Posted by Jonathan Maus ( Publisher/Editor ) on August 10th, 2012 at 8:49 am
for a work party yesterday.
(Photos © J. Maus/BikePortland)
Yesterday I rolled out to southwest Portland to get a closer look at the Riverview property — and I am now even more optimistic about its potential as a riding area. Riverview could become what is now major missing element of Portland’s bicycling ecosystem — a fun place to ride singletrack that doesn’t require two hours of driving.
The City of Portland purchased the 146 acre parcel from Riverview Cemetery back in May. The property is in a heavily wooded area bordered by Lewis & Clark College (to the south), the cemetery (to the north), Highway 43 (to the east), and SW Palatine Hill Road (to the west). For years, the land has been used by nearby residents, Lewis & Clark College students, people without homes, and people who weren’t afraid to ride their mountain bikes on the technical, steep, and private trails (thankfully, trespassing laws were never enforced by the owners).
Now that it’s owned by the City, Riverview is no longer a secret.
Portland Parks hosted a trail work party yesterday as part of an effort to stabilize and clean-up the area while a formal recreation/trail plan is drafted. About two dozen volunteers showed up and most of them were rounded up by the Northwest Trail Alliance, a non-profit group that has worked for years to improve local riding opportunities. Portland Parks staffer Jeff Hough led the work party. He said their goal was to clean out a culvert near a creek down near Highway 43.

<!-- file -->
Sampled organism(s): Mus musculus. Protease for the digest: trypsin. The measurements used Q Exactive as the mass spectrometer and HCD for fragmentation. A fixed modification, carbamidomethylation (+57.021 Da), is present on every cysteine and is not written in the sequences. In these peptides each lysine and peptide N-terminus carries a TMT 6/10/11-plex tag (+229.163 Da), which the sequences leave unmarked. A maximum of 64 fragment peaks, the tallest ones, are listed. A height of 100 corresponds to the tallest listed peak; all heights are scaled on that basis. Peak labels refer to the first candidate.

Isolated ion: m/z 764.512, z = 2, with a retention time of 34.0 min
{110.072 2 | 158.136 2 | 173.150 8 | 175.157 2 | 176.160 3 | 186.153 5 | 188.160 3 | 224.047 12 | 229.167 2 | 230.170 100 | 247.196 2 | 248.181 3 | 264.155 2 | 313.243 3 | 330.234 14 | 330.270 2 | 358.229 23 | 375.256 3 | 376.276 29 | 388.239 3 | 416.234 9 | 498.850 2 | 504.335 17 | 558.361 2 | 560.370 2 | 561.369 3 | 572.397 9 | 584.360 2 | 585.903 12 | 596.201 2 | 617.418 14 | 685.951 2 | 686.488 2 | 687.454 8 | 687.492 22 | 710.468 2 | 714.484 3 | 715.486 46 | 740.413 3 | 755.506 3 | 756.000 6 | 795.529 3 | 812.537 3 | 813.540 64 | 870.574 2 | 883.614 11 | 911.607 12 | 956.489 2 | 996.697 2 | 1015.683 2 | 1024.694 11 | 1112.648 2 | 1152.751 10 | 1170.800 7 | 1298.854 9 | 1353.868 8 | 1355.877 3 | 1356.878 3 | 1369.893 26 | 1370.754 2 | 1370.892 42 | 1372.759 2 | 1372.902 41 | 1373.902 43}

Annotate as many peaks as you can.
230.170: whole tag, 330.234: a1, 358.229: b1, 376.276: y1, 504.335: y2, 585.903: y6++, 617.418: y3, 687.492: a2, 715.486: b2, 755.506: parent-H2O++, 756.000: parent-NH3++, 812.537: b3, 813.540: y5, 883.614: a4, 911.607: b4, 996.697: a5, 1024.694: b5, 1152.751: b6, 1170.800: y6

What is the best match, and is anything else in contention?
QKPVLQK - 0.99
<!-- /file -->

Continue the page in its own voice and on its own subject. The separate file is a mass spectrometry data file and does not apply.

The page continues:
“As more people find out about these trails, there are more users,” Hough told the crew. “Our goal is to make the existing trails more sustainable before there’s too much erosion.”
Before everyone showed up for the work party, I did some exploring of the trails on my mountain bike. The descent from top to bottom was steep, challenging, and fun. The trail snakes and swoops between trees and roots. At the bottom, I climbed back up on a different trail. The ascent provided another kind of challenge (one without as much oxygen!). Once near the top I traversed trails that took me south on a narrow ridgeline that crossed a flowing creek (via some old logs strewn over it) and then popped out at a parking lot for Lewis & Clark College. As I rode, parts of the trail were completely overgrown with ivy and there were several spots that were full of trash and what looked clearly like former homeless encampments.
Despite this unpolished appearance, my first impression of the place was. Wow! I was at the trailhead in just 30 minutes from my office downtown (it’s a straight shot south on Terwilliger). Even in its very rough state, Riverview is already the best mountain biking in Portland. With more work parties and a more sustainable and well-built trail system, it could become even better. (The flat, upper section could provide some excellent trails for more novice riders.)
At just 146 acres, a few miles out of the city center, and with no TLC over the years, Riverview is certainly no Forest Park; but maximizing its potential would give citizens an exciting new place to hike and bike. It will be interesting to see how the politics and the planning of this new parcel evolve in the coming months (hopefully not years). Whatever happens, I’m confident that people who want to ride mountain bikes on the trails will have a seat at the table and will be given an opportunity to keep these trails — and new ones yet to be built — accessible.